Just as with baking, we writers have our basic ingredients to make a story. After that, it’s all nuances and quality. Consider Hershey’s and Lindt chocolate: both are known for their cocoa-inspired taste, but the difference in quality is worlds apart. One only needs to look at their different marketing campaigns to notice the visual difference alone.

The Baking Mold

The talented children’s author, Laura Numeroff created her famous, If You Give a Mouse a Cookie picture book more than thirty years ago.

When we consider baking akin to writing, Numeroff’s If You Give a Mouse a Cookie book is a delectable mold to study the craft of storytelling. Here’s a brief sample of her simple genius:

If you give a mouse a cookie, he’s going to ask for a glass of milk.
When you give him the milk, he’ll probably ask you for a straw.
When he’s finished, he’ll ask for a napkin.

The End is the Beginning

Numeroff’s story ends the way it begins:

He’ll hang up his drawing and stand back to look at it [on the fridge].
Looking at the refrigerator will remind him that he’s thirsty. So…
he’ll ask for a glass of milk. And chances are if he asks for a glass of milk,
he’s going to want a cookie to go with it.

Want the full version of Numeroff’s story? Click here🙂

Making Another Cookie

Numeroff took this clever idea and created several other “recipes” in her craft:

  • If You Give a Moose a Muffin
  • If You Take a Mouse to School
  • If You Give a Pig a Pancake

My Cookie

Here’s my creation based on Numeroff’s recipe

If You Give an Ostrich Power… (GIPHY)

If you give Ostriches power
there will be chaos in the world
When there is chaos, the ostriches will bury their heads in the sand
When the ostriches tire of putting their heads in the sand
they will point their beady eyes at others for the problems in our world
when they see their saggy eyes on Instagram, 
they will want to spend money on themselves to look better
when they return from another trip to Mar-a-Largo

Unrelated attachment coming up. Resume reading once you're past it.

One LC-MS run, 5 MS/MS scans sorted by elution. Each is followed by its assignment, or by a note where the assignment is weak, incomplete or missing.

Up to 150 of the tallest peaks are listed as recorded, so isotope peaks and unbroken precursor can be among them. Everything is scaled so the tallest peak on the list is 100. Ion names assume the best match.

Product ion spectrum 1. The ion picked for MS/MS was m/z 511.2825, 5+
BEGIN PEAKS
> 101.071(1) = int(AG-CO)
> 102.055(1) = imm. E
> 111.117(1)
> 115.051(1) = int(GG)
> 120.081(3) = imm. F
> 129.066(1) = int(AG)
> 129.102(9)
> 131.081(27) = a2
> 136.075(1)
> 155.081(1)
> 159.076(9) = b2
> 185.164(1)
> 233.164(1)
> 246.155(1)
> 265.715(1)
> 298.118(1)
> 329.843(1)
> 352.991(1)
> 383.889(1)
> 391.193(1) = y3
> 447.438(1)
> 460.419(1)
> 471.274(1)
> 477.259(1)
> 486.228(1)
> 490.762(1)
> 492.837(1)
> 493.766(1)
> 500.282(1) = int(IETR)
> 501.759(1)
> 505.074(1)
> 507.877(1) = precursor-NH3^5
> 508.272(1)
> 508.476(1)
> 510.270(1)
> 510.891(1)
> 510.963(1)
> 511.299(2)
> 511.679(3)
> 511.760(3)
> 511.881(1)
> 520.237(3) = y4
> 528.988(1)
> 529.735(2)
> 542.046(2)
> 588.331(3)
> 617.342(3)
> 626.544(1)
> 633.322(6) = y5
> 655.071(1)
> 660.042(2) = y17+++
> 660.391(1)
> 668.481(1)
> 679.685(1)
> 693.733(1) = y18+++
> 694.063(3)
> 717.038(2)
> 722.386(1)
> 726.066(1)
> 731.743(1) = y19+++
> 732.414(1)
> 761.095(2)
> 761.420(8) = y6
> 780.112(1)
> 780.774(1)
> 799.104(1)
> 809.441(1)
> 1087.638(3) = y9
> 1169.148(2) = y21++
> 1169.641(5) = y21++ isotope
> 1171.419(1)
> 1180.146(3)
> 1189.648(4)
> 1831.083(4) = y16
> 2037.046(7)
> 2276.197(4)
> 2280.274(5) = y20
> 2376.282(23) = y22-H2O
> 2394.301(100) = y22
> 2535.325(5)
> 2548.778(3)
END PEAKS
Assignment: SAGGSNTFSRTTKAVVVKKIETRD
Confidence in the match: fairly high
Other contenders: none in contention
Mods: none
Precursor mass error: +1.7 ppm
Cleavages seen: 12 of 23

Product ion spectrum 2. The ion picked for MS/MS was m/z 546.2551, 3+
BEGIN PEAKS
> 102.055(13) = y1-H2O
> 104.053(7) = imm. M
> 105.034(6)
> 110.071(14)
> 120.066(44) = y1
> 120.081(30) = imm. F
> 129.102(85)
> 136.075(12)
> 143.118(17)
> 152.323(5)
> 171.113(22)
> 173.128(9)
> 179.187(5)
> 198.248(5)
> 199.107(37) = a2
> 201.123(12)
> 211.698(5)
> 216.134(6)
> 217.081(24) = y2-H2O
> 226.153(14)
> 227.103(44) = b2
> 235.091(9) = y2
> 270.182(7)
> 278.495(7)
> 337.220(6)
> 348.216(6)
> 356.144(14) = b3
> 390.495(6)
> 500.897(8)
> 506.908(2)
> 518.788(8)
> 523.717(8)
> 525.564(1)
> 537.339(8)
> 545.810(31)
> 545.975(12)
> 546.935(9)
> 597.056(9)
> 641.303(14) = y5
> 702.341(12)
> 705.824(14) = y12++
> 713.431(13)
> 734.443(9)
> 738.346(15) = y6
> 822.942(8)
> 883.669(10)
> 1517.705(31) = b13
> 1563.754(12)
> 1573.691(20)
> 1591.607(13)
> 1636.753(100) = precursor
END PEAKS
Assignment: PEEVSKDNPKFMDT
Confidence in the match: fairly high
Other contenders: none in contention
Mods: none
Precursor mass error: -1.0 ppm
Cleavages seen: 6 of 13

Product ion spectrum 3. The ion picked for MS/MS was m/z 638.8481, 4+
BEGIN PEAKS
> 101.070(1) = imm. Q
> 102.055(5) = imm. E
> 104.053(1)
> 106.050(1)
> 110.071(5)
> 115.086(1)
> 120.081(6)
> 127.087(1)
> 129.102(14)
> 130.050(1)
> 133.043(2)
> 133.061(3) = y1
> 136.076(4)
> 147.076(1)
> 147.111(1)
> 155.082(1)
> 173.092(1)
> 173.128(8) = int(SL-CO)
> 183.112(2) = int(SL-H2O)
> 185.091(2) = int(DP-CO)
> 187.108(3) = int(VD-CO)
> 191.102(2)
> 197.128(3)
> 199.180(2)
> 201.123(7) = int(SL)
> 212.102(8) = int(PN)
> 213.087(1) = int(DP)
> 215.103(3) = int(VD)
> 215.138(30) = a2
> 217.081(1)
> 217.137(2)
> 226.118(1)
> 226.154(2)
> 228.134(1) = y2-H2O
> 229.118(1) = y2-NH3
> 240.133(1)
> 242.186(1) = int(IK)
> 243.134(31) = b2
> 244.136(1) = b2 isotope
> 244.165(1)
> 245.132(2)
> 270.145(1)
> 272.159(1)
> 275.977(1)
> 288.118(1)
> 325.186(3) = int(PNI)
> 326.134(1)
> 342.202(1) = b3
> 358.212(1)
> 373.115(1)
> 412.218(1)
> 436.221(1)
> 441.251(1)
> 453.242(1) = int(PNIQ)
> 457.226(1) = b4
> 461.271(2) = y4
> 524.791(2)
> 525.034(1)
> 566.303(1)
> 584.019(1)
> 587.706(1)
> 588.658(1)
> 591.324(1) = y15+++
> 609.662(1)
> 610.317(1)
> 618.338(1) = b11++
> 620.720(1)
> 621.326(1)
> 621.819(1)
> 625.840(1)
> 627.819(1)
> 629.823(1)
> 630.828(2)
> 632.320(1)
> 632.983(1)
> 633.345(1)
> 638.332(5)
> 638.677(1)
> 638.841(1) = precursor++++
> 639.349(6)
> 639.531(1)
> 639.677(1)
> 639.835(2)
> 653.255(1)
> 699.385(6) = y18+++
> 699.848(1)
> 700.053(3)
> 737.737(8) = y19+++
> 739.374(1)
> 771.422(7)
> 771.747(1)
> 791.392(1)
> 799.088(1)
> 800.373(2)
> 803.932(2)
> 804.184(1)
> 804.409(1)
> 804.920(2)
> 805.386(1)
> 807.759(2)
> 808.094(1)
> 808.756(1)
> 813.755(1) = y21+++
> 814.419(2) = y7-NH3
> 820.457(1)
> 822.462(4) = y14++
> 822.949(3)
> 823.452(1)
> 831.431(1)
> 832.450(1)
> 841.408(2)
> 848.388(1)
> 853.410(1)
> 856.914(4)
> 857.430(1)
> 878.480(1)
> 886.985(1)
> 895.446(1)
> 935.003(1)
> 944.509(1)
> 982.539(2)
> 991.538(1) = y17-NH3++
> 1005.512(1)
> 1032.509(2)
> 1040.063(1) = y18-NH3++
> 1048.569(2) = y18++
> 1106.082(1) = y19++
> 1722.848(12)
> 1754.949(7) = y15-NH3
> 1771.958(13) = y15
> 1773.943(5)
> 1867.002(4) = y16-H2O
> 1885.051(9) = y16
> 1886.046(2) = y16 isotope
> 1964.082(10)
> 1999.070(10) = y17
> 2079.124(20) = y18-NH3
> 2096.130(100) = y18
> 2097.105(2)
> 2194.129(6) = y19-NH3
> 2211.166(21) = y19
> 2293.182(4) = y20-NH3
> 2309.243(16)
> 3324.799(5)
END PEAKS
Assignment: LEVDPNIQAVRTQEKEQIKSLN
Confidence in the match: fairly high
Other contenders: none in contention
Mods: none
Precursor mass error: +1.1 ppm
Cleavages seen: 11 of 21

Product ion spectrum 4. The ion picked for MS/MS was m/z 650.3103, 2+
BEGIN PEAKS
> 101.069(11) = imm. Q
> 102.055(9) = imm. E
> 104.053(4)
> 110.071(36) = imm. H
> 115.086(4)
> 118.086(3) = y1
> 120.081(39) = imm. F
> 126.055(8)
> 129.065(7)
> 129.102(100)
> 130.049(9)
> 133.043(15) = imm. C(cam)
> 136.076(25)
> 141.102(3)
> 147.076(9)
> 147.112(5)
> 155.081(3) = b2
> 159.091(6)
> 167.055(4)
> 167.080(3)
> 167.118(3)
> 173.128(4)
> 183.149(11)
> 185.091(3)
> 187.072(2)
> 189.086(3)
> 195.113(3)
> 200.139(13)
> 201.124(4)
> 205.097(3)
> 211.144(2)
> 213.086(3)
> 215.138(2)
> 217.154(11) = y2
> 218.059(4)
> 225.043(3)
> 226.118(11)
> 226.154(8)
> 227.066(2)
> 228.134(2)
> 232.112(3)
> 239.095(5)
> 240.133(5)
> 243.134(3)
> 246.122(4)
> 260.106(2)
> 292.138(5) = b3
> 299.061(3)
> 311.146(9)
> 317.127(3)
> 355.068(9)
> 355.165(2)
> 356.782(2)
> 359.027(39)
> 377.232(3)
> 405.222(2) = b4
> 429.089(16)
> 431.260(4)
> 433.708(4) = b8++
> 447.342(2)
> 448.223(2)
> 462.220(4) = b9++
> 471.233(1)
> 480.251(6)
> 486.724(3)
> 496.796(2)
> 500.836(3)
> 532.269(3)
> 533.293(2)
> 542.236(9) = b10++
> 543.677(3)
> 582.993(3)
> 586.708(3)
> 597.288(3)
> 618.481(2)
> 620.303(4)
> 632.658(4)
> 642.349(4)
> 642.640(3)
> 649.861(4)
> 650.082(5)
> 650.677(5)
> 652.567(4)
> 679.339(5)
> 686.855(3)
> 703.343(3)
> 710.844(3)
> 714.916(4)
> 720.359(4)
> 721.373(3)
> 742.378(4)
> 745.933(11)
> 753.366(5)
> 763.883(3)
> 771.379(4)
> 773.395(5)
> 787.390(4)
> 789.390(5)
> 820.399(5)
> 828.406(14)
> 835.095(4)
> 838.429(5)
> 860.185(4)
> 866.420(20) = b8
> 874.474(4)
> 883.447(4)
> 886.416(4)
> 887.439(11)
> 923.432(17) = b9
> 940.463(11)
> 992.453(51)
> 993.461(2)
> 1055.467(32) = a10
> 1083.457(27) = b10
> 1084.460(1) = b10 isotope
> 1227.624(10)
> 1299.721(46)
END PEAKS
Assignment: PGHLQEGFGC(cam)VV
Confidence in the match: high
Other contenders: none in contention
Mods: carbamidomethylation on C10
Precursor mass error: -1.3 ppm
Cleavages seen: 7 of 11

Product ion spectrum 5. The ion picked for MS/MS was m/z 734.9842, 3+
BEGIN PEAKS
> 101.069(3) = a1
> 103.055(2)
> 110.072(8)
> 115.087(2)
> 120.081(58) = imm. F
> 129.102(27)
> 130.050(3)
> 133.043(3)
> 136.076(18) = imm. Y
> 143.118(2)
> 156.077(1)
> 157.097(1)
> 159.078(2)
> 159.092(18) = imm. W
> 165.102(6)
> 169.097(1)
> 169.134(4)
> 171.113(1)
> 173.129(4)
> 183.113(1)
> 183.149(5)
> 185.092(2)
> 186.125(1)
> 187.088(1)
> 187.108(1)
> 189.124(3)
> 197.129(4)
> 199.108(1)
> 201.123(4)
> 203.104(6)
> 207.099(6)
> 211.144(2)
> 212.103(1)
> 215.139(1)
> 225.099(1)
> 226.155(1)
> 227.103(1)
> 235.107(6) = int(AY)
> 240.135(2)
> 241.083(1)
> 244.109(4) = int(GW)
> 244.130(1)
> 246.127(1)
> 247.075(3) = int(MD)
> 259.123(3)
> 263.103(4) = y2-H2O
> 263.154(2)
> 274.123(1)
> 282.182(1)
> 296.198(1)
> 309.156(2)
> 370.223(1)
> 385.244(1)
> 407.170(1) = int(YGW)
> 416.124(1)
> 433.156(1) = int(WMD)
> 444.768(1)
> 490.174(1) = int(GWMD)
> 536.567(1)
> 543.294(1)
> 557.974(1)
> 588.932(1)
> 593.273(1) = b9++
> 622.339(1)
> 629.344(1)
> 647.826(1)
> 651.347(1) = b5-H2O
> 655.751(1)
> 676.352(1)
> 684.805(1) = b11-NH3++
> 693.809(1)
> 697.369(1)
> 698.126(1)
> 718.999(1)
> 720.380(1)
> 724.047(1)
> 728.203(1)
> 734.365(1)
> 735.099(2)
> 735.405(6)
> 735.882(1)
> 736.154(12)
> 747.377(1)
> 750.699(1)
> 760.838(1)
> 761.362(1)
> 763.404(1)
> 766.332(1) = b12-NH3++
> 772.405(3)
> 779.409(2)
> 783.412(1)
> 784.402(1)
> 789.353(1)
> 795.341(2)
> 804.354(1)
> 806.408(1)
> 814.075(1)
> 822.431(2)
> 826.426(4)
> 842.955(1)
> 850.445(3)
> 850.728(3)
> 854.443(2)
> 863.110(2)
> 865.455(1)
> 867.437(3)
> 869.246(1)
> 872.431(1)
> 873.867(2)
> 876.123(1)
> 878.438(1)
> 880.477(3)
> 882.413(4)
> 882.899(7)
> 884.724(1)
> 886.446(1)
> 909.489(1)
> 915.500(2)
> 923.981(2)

they will be energized to point their beady eyes at others again
refusing to take any responsibility
 the sand will start to look really good to them again.
And chances are, when they bury their heads in the sand
there will be even more chaos in this world.

I’d love to hear your “Circle Story” creations:-)

Feeding Our Creativity

A simple piece of cardboard decorated with illustrations and voila–there’s magic to feed one’s creativity!

As a middle school English teacher, I am a big fan of project-based learning. Projects provide that delicate balance between intellectual stimulation and creative challenge. Today, with the deer-in-the-headlights reality of COVID-19 and its domino effect on us emotionally, physically, and spiritually, I want to share a project much-loved by my students that you can do at home: creating a play.

The photo here shows a simple cardboard cut out for puppets to do their magic. The puppets can be easily constructed from socks, yarn—even raisins for the eyes. Much like our creativity that is emerging in the kitchen as a result of our current reality, our imagination can also find exploration through self-created theater structures and scripts!

Here’s a baseline to get you started with kids of all ages:

  • Choose a scene/setting
  • Create characters (give them unique traits/mannerisms/features, etc.)
  • Think of a juicy conflict
  • Consider whether or not a resolution is needed—cliffhanger anyone?

When you are finished with your script (or perhaps improv is the soup de jour;-), consider posting your creative production on YouTube or Instagram. Who knows? In an effort to feed your imagination, you might just stir up someone else’s!